Section 1 – Foreword from the Minister for Equalities and Older People
In 2018 I was delighted to present 'A Connected Scotland' - the Scottish Government's first strategy to tackle Social Isolation and Loneliness and build stronger social connections.
A lot has happened since then. We made a strong start with the establishment of the National Implementation Group (now Social Isolation and Loneliness Advisory Group), comprising a range of organisations with experience of working with people experiencing social isolation and loneliness, but were then quickly faced with the realities of a global emergency in the form of the COVID-19 pandemic. As I write these words in 2023, we are tentatively hoping that the worst of this health crisis is behind us, and we can now seek to rebuild and recover.
However, we are now faced with a new threat in the cost of living crisis. Without a doubt, this will also have an impact on people's ability to make and maintain connections, to take up opportunities to interact with one another, and to stay physically and mentally healthy. As a Government, we will fulfil our responsibility to address the cost crisis, in order that people can lead the full, active and connected lives they wish to lead. Our work on social isolation and loneliness is an important part of our efforts to support people's well-being and mental health during these continuing challenges.
The following plan, to take forward the ambitions of 'A Connected Scotland' strategy over the rest of this Parliament, sets out our next steps. Our four strategic priorities for action remain: to empower communities and build shared ownership; to foster positive attitudes and tackle stigma; to create opportunities for people to connect; and to support an infrastructure that fosters connection.
We know that social isolation and loneliness can affect anyone, at any age or stage of life. But during the pandemic it became clearer than ever that not everyone is affected equally. The pandemic meant that more people across society suffered as a result of social isolation and loneliness, but it has particularly impacted upon disabled people, younger people, and those who live alone. Individuals and families on low incomes are also disproportionately affected. As we start to emerge from the pandemic, some people are at risk from overlapping concerns – including both the health and the financial implications of social interaction. We know that social isolation and loneliness is bad for our health, both mental and physical. It is essential that we recognise who in society is most affected and focus our efforts to tackle these inequalities.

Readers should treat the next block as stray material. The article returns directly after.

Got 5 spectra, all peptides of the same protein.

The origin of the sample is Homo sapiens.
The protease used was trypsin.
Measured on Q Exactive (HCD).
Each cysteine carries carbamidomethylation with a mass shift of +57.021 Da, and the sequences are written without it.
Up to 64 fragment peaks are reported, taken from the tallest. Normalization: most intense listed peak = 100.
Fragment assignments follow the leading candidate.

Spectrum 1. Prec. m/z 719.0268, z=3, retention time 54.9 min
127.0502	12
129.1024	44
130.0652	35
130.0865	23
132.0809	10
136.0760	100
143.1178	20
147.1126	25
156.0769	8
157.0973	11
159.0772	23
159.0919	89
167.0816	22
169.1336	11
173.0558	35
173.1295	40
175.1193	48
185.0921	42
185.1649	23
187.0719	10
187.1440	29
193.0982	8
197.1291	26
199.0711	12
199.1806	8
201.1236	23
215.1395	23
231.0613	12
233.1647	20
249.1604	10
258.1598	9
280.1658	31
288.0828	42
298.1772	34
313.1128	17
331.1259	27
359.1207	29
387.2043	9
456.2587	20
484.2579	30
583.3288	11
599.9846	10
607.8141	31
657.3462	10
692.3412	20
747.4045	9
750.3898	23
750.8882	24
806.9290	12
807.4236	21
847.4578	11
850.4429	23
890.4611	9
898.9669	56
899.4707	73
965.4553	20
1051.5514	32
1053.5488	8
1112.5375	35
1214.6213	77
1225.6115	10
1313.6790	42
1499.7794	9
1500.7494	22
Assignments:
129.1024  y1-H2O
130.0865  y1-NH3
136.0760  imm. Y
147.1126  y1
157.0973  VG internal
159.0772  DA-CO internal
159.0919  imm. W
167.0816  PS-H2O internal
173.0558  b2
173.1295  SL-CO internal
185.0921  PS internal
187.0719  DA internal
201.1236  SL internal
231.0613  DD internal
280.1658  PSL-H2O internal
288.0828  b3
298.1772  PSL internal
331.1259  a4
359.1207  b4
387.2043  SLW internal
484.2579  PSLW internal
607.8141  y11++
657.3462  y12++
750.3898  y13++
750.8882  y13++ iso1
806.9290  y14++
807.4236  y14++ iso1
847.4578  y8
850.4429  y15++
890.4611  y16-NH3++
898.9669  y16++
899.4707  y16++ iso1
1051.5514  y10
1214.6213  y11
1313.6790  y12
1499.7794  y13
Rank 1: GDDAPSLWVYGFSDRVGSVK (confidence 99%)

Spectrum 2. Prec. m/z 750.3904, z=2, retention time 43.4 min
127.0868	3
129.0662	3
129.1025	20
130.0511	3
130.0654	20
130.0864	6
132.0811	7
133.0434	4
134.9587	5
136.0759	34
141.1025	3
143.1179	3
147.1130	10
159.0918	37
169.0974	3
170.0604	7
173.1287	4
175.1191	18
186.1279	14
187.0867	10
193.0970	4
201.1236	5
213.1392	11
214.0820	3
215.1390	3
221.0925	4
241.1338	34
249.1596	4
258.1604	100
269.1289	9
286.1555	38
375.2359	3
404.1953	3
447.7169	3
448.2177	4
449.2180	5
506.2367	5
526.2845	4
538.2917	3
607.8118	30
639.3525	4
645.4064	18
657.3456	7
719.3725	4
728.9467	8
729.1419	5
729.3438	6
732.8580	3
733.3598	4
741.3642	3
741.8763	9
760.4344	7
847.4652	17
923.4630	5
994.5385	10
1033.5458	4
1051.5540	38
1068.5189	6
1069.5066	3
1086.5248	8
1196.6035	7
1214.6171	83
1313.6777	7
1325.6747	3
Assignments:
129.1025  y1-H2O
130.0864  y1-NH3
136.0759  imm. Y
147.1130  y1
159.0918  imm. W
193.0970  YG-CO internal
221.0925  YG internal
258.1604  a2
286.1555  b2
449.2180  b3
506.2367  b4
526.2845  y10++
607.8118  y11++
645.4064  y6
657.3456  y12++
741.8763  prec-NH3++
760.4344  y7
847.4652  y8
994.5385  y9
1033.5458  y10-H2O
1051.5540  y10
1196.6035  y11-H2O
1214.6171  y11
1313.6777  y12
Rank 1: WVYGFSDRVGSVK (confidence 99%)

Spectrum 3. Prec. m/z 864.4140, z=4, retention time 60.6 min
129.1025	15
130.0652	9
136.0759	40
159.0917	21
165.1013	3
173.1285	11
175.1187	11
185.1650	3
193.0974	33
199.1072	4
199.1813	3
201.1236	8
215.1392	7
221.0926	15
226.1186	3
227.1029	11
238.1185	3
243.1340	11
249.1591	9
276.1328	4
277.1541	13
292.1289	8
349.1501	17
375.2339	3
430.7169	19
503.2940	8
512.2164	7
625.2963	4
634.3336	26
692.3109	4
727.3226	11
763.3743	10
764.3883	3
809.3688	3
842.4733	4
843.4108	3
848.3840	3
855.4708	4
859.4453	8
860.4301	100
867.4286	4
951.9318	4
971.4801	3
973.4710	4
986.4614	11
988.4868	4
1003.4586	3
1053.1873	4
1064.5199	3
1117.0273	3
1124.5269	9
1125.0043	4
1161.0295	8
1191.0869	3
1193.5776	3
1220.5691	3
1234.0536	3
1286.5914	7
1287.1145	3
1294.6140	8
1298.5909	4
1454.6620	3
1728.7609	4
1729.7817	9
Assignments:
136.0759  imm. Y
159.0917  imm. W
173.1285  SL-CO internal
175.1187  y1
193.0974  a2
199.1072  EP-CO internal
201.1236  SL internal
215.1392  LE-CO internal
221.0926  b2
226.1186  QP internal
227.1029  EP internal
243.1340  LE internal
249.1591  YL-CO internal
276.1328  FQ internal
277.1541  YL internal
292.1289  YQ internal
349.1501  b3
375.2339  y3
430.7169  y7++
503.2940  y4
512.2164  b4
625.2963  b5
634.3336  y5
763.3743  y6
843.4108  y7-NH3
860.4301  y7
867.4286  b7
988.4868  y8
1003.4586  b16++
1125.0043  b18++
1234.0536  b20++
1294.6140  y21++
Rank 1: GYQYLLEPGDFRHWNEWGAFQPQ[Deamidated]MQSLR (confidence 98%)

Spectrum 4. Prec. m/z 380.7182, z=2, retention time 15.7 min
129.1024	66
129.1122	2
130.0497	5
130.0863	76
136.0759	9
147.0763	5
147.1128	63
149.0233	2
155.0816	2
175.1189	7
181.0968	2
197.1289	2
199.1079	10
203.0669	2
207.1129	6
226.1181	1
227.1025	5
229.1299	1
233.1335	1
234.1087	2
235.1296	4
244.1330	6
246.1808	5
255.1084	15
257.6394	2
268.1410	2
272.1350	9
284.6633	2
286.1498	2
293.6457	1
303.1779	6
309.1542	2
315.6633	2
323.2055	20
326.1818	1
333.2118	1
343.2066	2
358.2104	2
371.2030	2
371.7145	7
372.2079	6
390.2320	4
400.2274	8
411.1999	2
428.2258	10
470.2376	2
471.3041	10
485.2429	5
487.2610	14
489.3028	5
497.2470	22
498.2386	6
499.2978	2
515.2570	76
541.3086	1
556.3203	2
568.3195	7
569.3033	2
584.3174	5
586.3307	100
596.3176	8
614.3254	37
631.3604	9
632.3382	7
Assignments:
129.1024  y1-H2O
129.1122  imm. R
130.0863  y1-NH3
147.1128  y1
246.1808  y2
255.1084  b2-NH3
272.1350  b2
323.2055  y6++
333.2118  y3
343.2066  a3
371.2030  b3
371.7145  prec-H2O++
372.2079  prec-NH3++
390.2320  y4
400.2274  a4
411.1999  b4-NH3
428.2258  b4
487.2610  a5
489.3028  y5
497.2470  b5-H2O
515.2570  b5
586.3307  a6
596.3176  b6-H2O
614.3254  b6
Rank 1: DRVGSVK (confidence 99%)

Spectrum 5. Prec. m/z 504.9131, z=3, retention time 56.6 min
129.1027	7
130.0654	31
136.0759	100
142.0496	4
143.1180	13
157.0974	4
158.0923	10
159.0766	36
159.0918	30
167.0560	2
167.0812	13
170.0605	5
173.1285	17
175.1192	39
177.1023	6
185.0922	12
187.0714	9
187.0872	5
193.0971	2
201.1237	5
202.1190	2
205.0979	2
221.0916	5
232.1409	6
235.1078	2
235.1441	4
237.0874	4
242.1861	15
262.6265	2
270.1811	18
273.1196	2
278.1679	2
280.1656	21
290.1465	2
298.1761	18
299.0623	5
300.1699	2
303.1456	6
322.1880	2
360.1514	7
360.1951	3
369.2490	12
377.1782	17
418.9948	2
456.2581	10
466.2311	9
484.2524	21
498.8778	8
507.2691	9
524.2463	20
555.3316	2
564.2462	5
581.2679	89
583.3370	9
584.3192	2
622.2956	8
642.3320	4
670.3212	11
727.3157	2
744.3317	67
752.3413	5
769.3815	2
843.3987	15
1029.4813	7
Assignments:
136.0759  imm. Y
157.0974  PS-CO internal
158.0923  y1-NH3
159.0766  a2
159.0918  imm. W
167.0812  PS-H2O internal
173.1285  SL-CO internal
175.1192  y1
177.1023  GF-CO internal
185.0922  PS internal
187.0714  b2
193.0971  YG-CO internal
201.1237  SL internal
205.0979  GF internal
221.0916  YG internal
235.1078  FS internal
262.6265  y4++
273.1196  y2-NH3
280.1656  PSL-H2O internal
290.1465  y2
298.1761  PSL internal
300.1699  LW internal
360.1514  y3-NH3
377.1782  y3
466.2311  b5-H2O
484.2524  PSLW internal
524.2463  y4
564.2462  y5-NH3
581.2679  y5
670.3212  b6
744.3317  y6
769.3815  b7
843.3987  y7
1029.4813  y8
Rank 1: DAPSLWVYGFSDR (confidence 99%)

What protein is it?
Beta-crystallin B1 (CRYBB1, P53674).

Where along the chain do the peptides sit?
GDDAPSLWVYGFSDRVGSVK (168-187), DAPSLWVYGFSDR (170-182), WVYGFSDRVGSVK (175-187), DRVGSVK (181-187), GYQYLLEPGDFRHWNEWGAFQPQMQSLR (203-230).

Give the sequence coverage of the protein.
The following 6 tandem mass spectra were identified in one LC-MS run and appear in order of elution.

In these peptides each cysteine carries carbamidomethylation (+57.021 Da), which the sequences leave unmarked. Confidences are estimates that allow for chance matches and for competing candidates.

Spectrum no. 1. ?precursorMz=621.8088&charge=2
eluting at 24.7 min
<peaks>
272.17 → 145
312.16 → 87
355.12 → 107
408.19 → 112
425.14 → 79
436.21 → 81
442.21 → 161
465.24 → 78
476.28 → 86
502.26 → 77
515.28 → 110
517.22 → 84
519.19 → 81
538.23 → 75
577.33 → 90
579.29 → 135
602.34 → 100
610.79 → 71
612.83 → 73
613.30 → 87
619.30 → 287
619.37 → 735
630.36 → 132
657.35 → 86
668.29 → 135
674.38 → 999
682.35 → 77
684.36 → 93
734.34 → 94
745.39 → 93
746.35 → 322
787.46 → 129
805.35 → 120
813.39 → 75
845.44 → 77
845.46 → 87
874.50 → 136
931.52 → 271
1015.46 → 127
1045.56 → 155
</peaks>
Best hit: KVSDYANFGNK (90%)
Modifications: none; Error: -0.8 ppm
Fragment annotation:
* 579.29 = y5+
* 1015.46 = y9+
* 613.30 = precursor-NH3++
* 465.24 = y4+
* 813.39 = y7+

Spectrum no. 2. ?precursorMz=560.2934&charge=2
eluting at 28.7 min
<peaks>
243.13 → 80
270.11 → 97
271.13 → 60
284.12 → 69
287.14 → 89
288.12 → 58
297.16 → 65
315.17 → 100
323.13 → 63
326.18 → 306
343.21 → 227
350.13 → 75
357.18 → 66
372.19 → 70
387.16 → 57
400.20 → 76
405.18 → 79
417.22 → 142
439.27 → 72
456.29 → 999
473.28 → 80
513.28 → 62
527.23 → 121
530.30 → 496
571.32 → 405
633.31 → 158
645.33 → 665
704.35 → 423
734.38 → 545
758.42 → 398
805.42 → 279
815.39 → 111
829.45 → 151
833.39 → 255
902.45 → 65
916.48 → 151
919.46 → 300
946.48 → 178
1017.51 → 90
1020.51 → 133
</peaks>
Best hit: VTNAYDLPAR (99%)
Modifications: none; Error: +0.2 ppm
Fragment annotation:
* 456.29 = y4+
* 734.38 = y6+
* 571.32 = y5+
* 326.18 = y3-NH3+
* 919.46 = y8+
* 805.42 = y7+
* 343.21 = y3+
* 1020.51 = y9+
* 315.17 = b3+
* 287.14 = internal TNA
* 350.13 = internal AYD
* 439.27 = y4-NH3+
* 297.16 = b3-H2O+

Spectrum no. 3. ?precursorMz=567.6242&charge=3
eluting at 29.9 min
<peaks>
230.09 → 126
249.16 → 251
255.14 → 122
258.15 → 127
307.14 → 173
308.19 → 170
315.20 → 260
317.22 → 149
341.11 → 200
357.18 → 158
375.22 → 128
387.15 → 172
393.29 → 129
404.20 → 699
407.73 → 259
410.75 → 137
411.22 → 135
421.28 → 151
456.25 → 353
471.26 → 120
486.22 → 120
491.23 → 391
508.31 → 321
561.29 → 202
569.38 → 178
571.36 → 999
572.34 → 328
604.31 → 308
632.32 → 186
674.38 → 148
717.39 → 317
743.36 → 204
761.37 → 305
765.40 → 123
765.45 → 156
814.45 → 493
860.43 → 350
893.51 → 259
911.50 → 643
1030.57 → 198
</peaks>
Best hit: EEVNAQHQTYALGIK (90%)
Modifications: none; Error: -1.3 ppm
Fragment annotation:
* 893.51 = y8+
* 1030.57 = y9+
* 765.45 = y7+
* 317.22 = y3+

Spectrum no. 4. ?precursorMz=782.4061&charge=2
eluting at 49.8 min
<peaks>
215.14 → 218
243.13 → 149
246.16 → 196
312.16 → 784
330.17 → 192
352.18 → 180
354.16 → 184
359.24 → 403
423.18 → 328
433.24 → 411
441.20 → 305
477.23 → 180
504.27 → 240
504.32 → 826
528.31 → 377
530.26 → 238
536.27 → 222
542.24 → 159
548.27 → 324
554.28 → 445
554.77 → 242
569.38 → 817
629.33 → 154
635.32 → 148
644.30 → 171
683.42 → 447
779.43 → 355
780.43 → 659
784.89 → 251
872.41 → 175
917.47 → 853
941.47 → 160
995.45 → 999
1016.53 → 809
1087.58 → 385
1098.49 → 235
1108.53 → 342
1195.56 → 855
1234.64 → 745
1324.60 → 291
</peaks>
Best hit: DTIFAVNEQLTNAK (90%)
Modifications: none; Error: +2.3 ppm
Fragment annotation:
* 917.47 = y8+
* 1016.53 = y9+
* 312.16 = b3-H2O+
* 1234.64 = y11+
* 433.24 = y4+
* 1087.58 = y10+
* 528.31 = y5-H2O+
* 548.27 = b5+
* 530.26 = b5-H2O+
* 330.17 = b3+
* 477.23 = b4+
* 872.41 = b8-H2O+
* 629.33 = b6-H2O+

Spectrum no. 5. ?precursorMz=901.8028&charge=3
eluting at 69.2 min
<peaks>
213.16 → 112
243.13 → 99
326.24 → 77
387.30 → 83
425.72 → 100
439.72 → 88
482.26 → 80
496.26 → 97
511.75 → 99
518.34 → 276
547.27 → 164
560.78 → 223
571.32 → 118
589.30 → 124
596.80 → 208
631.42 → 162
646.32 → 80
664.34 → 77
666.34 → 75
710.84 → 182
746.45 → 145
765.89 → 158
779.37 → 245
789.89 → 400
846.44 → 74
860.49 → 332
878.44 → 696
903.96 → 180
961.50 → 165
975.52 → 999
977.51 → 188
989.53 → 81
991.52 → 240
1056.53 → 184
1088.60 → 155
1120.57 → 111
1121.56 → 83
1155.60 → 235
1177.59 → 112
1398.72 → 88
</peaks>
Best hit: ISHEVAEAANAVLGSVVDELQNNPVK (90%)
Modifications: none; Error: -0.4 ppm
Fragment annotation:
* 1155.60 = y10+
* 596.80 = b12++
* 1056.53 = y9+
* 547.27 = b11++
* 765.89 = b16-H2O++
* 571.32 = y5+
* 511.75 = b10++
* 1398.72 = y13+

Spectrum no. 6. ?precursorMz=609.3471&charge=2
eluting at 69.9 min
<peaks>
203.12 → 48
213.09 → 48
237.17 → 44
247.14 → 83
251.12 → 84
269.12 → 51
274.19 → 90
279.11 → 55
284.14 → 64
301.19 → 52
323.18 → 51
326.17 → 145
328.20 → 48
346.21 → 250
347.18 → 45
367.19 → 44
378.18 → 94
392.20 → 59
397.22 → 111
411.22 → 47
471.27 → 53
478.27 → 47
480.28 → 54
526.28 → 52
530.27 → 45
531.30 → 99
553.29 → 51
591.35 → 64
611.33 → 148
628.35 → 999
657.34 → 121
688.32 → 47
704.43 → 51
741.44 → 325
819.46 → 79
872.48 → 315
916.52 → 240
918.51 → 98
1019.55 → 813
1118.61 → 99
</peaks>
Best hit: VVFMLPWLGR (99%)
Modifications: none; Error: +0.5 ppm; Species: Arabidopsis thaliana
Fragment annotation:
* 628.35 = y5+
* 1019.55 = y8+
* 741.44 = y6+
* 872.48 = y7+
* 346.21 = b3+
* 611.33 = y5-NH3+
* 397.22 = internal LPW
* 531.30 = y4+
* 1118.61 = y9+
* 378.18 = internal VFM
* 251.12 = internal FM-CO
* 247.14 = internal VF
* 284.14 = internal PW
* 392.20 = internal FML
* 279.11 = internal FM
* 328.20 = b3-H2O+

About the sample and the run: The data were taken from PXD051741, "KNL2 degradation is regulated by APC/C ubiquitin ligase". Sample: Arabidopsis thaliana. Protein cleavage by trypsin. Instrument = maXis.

Since 'A Connected Scotland' was published, we have made – and will continue to make – strong and effective links across Government, recognising this is a complex issue that impacts on and is affected by a variety of government services and functions.
Of course, the Scottish Government cannot end loneliness by itself. Tackling this public health crisis is a shared responsibility across society, and requires a shared commitment. From Scottish Government, local government, NHS Scotland, communities, the private and third sectors, and down to each of us as individuals, everyone has a part to play.
Our Advisory Group has been invaluable, not only in the tremendous support provided by the individual organisations to people and communities over the last few years, for which I offer my grateful thanks, but in the guidance they have offered us in the development of this plan and priorities for the future.
The Scottish Government is committed to funding to support this important work. Within the first 100 days of the Parliament, we provided £1 million to support projects tackling social isolation and loneliness - including helplines, befriending, and practical support. Further funding in the coming years will enable projects and organisations to facilitate progress towards the priorities of 'A Connected Scotland' strategy, to contribute to the recovery and reduction in societal harm associated with the COVID-19 pandemic, and to help mitigate some of the health effects of the cost crisis.
The COVID-19 pandemic has really shone a spotlight on how important it is to keep connected with each other. I am proud of the ways that our communities have come together to support each other, from friendly phone calls to bring company to isolated people, to providing meals for neighbours, to collecting shopping or prescriptions for those who were shielding. I hope that we will retain and build on these inspiring examples as we move forward, and continue to recover our connections, in order to help each other through ongoing challenges.
Christina McKelvie - Minister for Equalities and Older People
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